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July 7, 2013
Richard Baker
Co-Author, "The American Senate: An Insider's History"
Richard Baker BIO:
Richard Baker grew up in Melrose, Massachusetts. He received a B.A. from the University of Massachusetts, a M.A. from Michigan State University, a MS from Columbia University, and a Ph.D. from the University of Maryland. He was appointed the Senate’s first official historian, a post he held from 1975 until his retirement in 2009. He is married to Dr. Patricia Baker who is a clinical social worker in a private practice. They have two sons and three teen-aged grandchildren.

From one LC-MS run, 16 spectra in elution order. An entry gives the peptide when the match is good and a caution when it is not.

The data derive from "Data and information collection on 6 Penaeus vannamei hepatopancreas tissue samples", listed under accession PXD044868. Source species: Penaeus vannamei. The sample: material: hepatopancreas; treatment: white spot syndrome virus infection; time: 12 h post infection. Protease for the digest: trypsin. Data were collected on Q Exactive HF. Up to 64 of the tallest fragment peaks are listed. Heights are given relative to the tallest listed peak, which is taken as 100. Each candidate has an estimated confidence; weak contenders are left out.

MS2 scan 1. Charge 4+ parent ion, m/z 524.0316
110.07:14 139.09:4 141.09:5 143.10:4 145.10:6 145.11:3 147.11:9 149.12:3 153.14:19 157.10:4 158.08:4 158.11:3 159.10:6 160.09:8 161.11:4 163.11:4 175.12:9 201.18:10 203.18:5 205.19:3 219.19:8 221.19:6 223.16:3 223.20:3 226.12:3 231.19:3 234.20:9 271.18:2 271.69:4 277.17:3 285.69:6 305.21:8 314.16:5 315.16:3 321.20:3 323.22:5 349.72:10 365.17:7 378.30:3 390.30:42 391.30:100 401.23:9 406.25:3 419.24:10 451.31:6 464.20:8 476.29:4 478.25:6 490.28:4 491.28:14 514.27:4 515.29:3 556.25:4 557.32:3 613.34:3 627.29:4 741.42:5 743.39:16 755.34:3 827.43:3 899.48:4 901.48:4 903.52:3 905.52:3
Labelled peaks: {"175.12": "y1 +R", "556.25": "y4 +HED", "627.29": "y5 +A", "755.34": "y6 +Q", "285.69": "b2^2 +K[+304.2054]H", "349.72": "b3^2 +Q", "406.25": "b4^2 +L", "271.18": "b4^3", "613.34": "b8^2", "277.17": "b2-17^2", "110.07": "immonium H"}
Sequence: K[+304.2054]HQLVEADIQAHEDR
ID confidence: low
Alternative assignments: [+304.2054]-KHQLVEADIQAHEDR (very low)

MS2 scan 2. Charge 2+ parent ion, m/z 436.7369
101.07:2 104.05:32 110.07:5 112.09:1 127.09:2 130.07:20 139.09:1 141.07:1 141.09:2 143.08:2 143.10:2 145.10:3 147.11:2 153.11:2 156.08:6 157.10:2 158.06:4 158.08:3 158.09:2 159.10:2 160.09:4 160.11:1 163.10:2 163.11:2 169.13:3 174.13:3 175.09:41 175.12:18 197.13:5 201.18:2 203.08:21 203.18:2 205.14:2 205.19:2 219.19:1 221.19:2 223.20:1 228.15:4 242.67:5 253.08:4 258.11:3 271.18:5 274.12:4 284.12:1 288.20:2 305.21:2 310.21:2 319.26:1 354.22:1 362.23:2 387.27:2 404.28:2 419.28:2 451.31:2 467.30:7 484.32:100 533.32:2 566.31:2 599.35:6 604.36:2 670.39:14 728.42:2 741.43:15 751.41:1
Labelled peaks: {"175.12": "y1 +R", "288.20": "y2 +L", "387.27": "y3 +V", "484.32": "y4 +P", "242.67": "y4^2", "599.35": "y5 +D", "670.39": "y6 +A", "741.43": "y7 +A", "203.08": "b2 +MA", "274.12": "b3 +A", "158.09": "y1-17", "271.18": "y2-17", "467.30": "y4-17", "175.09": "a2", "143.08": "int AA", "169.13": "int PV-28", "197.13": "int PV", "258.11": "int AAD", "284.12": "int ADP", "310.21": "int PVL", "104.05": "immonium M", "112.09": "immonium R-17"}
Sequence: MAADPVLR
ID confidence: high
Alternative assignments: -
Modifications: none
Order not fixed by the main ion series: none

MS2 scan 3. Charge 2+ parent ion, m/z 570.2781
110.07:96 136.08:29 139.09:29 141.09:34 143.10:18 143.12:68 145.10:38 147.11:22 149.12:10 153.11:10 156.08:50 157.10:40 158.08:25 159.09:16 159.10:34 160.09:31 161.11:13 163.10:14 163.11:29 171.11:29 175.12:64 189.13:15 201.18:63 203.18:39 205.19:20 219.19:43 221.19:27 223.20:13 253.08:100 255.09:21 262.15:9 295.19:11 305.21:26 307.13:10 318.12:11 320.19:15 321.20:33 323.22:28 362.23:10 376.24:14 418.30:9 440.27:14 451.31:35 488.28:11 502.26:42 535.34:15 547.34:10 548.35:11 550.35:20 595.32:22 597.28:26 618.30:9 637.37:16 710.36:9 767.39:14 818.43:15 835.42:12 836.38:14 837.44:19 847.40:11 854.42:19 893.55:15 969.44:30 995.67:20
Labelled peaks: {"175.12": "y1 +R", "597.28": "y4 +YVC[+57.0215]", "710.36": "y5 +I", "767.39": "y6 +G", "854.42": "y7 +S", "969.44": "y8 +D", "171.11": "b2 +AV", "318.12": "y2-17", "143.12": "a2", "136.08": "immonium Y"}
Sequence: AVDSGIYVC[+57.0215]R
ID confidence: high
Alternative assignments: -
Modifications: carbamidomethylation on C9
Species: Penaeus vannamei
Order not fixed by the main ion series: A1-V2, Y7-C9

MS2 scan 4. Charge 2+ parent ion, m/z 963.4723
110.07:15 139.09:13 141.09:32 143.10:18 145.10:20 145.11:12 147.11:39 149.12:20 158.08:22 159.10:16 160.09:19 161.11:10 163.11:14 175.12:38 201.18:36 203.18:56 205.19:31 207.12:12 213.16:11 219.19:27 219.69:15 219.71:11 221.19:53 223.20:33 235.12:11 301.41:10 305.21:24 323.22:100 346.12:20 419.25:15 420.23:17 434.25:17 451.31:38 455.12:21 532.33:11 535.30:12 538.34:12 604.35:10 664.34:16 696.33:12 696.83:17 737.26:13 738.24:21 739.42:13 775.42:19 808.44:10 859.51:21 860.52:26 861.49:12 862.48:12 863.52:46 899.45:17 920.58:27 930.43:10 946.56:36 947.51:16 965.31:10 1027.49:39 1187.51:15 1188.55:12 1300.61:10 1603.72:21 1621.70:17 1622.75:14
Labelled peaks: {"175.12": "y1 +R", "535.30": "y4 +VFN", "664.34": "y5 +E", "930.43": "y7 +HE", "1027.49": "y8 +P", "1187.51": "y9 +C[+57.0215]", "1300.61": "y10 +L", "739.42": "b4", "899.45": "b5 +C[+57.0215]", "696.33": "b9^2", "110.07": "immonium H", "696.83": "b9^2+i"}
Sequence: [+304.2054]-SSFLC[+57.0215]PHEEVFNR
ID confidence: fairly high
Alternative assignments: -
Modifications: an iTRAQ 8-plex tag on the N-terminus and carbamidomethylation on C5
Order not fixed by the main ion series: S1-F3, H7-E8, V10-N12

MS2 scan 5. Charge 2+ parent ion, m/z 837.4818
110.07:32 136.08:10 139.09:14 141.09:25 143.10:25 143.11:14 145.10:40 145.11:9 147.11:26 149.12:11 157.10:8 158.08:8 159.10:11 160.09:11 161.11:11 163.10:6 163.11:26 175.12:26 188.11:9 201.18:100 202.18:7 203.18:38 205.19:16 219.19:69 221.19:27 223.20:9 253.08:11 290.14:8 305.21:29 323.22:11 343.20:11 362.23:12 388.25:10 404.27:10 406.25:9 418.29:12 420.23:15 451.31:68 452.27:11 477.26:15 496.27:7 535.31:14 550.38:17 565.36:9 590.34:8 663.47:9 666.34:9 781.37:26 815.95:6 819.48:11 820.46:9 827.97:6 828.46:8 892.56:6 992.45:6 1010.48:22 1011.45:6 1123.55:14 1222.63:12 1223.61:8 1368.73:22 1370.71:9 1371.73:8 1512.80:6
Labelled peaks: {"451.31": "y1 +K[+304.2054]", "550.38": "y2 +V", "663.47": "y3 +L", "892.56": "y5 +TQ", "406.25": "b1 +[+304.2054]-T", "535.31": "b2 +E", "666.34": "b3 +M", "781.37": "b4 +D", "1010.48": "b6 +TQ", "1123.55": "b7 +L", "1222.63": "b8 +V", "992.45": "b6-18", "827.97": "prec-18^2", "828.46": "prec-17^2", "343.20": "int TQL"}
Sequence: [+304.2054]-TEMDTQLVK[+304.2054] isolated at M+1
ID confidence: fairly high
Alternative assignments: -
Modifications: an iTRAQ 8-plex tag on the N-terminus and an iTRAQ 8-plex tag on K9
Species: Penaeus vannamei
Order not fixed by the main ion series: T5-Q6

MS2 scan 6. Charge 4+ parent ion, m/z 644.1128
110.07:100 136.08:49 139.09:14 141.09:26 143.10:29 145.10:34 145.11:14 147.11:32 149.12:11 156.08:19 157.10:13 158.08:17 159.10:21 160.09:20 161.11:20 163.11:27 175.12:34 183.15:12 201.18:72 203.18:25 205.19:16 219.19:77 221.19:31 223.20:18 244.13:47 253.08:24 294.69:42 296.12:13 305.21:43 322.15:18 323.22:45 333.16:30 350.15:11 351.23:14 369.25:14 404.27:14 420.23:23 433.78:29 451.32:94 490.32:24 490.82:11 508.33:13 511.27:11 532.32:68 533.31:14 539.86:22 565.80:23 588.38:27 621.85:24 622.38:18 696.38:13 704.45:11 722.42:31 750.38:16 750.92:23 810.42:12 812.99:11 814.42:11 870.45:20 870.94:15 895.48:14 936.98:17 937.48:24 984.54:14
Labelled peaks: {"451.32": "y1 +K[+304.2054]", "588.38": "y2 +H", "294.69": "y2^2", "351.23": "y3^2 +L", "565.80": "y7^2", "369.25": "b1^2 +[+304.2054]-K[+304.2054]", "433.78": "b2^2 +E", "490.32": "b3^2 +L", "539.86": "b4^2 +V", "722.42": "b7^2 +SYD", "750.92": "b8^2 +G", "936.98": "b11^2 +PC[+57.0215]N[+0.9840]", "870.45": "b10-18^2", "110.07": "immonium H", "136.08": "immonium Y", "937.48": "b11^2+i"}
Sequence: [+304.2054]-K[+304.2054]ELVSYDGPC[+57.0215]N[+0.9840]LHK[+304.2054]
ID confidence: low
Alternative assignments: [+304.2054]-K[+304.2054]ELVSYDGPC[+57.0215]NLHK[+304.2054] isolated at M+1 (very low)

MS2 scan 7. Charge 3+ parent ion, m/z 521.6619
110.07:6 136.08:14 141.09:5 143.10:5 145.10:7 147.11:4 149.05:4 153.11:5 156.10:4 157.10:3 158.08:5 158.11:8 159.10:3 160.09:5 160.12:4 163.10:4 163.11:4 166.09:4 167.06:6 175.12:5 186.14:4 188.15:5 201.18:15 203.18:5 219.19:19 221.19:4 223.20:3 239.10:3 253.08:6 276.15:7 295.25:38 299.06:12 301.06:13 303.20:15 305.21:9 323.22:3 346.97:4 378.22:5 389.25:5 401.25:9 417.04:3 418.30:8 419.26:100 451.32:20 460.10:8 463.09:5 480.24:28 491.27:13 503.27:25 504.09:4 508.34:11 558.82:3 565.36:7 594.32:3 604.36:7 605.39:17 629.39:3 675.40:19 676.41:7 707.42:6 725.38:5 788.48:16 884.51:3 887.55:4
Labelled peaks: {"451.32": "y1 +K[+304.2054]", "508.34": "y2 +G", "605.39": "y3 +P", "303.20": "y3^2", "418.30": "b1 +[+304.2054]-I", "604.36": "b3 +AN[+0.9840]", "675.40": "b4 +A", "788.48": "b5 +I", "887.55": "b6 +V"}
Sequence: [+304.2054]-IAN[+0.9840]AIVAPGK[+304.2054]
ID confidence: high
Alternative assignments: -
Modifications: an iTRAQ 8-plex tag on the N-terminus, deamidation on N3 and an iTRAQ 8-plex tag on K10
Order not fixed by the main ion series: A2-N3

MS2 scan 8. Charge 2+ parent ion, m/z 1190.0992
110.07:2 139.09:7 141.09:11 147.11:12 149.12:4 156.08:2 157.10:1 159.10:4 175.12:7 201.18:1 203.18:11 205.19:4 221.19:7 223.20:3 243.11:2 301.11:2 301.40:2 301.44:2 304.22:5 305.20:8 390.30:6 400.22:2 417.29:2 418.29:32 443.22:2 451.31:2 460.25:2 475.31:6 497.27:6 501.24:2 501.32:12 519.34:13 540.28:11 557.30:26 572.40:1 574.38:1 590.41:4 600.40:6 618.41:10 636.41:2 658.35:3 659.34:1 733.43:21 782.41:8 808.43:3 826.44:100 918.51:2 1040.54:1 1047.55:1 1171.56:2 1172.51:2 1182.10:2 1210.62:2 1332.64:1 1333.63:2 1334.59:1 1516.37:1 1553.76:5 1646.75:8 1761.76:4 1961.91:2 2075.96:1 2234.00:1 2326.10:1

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Info: Our guest is United States Senate historian emeritus and author, Richard Baker. He discusses the newly released historical narrative he co-authored with the late journalist Neil MacNeil titled, “The American Senate: An Insider’s History.” The book details the emergence of the United States Senate to become what Baker terms “the most powerful upper house of any legislative body in the world.” He talks about the effects of the seventeenth amendment, which caused Senators to be elected by popular vote rather than state legislature, and whether or not it has succeeded in combating rampant corruption. He shares stories of leadership struggles and floor debates. He describes the styles and strengths of former Senate leaders such as Sen. Mike Mansfield (D-MT), Sen. Robert Byrd (D-WV), and the “fightingest man in the Senate,” Joseph Robinson (D-AR). He talks about the personalities of Sen. Everett Dirksen, with his persuasive and deep baritone voice, and Sen. John Pastore (D-RI) who was called the “bantam rooster” of the Senate for his aggressive personality and diminutive size. He discusses oratory on the Senate floor and whether or not it plays any real role in changing the minds and votes of Senators. Mr. Baker puts the current state of the Senate in its proper historical context and explains why he does not believe today’s Senate is the most combative in the life of the legislative body.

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